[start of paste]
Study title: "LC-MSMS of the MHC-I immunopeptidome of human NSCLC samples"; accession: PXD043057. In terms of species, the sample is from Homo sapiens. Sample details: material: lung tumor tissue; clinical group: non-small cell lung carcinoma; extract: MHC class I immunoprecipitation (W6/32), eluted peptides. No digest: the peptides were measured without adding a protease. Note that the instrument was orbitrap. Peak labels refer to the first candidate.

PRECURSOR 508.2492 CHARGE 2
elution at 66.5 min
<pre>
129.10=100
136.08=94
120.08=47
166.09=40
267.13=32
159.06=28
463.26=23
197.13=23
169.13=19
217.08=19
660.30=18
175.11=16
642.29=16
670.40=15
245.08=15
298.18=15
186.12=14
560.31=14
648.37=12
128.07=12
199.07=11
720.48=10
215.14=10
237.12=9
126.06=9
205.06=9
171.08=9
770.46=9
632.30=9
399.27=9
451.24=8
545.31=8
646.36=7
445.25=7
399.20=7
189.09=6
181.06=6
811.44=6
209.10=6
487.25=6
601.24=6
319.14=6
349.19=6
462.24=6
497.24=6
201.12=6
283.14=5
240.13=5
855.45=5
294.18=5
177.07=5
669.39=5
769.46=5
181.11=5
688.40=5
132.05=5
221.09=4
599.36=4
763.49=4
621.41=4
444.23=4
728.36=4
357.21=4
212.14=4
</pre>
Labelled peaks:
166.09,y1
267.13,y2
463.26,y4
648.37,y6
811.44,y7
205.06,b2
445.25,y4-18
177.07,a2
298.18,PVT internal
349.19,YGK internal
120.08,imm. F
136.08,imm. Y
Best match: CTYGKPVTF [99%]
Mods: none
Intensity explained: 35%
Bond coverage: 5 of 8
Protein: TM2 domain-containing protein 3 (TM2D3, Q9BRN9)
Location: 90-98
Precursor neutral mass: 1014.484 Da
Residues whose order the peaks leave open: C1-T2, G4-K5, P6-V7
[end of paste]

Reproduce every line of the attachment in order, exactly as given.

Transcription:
Study title: "LC-MSMS of the MHC-I immunopeptidome of human NSCLC samples"; accession: PXD043057. In terms of species, the sample is from Homo sapiens. Sample details: material: lung tumor tissue; clinical group: non-small cell lung carcinoma; extract: MHC class I immunoprecipitation (W6/32), eluted peptides. No digest: the peptides were measured without adding a protease. Note that the instrument was orbitrap. Peak labels refer to the first candidate.

PRECURSOR 508.2492 CHARGE 2
elution at 66.5 min
<pre>
129.10=100
136.08=94
120.08=47
166.09=40
267.13=32
159.06=28
463.26=23
197.13=23
169.13=19
217.08=19
660.30=18
175.11=16
642.29=16
670.40=15
245.08=15
298.18=15
186.12=14
560.31=14
648.37=12
128.07=12
199.07=11
720.48=10
215.14=10
237.12=9
126.06=9
205.06=9
171.08=9
770.46=9
632.30=9
399.27=9
451.24=8
545.31=8
646.36=7
445.25=7
399.20=7
189.09=6
181.06=6
811.44=6
209.10=6
487.25=6
601.24=6
319.14=6
349.19=6
462.24=6
497.24=6
201.12=6
283.14=5
240.13=5
855.45=5
294.18=5
177.07=5
669.39=5
769.46=5
181.11=5
688.40=5
132.05=5
221.09=4
599.36=4
763.49=4
621.41=4
444.23=4
728.36=4
357.21=4
212.14=4
</pre>
Labelled peaks:
166.09,y1
267.13,y2
463.26,y4
648.37,y6
811.44,y7
205.06,b2
445.25,y4-18
177.07,a2
298.18,PVT internal
349.19,YGK internal
120.08,imm. F
136.08,imm. Y
Best match: CTYGKPVTF [99%]
Mods: none
Intensity explained: 35%
Bond coverage: 5 of 8
Protein: TM2 domain-containing protein 3 (TM2D3, Q9BRN9)
Location: 90-98
Precursor neutral mass: 1014.484 Da
Residues whose order the peaks leave open: C1-T2, G4-K5, P6-V7